All of which seems to me to make a lot of sense within the context of that image of a boy putting a gun to his head, extinguishing his former self and adopting a persona. That’s kind of what the transition between pre-pubescent childhood and post-pubescent young adulthood is all about, extinguishing a former self and attempting to adopt a new sense of the self, a persona, to survive a more complicated social world. Self extinction is often part of that process.
The mythos of the Persona series is grounded on Jungian psychology, adopting Jung’s Collective Unconscious as the source of the personas or archetypes that the player character and his friends will put on. The gods and goddesses, angels and demons that represent the personas in the game are intended to represent universal human qualities (as is often the case in religion and mythology, our tendency as humans towards war is Ares, to preserve life is Vishnu, etc.).
In Persona 4, this Jungian construction of identity formation is made explicit through the means necessary for the protagonist’s friends and fellow party members to gain access to their empowered personas. Each of the protagonist’s friends and fellow classmates have to face their Shadow. The Shadow is that part of the identity of an individual that Jung argued represented that which the conscious mind does not want to acknowledge or recognize, the ugly traits that we pretend don’t exist in ourselves and we certainly would hate to expose to others.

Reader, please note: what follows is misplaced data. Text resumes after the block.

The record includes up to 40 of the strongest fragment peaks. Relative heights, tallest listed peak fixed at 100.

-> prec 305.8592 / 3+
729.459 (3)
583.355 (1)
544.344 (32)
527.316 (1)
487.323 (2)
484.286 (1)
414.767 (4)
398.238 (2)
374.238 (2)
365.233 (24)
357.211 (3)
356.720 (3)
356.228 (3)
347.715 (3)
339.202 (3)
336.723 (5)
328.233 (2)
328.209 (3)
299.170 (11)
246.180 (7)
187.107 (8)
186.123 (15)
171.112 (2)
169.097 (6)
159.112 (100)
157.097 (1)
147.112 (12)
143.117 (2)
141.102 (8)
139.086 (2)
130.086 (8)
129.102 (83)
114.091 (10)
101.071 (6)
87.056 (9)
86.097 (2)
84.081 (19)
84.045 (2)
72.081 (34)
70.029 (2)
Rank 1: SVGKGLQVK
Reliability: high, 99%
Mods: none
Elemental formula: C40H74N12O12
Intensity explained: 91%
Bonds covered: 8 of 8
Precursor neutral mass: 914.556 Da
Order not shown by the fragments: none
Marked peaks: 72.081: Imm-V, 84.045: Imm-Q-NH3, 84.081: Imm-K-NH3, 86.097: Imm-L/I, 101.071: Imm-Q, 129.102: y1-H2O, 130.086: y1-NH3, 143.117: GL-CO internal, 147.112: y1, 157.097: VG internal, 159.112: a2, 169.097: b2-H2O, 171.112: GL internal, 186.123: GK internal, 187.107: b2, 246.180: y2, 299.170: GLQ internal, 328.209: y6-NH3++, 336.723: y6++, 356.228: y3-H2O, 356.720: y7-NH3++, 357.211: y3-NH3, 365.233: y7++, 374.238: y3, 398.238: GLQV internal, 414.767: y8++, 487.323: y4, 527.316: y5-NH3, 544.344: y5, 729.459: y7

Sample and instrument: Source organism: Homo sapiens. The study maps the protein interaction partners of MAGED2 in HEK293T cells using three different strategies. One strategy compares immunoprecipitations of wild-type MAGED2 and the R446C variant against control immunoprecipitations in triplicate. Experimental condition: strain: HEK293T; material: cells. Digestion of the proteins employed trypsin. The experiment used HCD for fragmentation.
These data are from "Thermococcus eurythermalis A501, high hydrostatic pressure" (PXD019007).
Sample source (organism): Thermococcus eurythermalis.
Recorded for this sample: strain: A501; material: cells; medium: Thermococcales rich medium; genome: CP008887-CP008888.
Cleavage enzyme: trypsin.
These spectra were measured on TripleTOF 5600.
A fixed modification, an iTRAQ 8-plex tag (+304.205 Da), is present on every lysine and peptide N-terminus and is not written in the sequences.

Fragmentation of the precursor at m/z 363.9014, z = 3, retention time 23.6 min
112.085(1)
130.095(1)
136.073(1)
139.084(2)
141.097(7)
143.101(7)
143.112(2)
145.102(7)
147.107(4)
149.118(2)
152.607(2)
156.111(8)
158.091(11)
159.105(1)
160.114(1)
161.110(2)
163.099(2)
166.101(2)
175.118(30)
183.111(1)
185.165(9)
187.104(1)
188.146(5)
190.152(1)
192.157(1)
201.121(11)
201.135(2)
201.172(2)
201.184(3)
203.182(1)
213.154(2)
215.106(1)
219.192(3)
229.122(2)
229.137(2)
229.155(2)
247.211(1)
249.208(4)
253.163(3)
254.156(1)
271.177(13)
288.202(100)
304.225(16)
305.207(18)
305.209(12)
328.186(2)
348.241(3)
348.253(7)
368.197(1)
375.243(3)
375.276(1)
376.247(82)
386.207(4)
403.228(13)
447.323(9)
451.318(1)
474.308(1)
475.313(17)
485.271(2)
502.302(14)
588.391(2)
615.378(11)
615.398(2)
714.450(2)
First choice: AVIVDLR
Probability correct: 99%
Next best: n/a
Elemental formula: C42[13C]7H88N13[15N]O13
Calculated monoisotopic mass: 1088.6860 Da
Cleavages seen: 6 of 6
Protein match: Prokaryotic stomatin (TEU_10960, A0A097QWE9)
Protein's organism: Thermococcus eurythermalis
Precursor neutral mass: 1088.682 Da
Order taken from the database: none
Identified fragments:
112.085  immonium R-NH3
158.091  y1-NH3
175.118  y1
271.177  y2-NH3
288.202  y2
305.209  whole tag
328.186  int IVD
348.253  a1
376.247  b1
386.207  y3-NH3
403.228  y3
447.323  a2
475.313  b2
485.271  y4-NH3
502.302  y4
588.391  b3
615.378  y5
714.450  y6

Thus, as each of the characters come to acknowledge the existence of their Shadow, they gain access to their persona’s true powers, the power as it were of the mask, but a mask that will eventually become an authentic social self. For example, after she comes to accept her Shadow in Persona 4, Rise, a pop star, sex symbol, and high school student, who has been struggling seemingly between the public self created by her celebrity and her mundane existence as a student, actually declares that she has no “real self” at all, allowing her—as she now adopts her persona—to begin crafting an identity of her own making.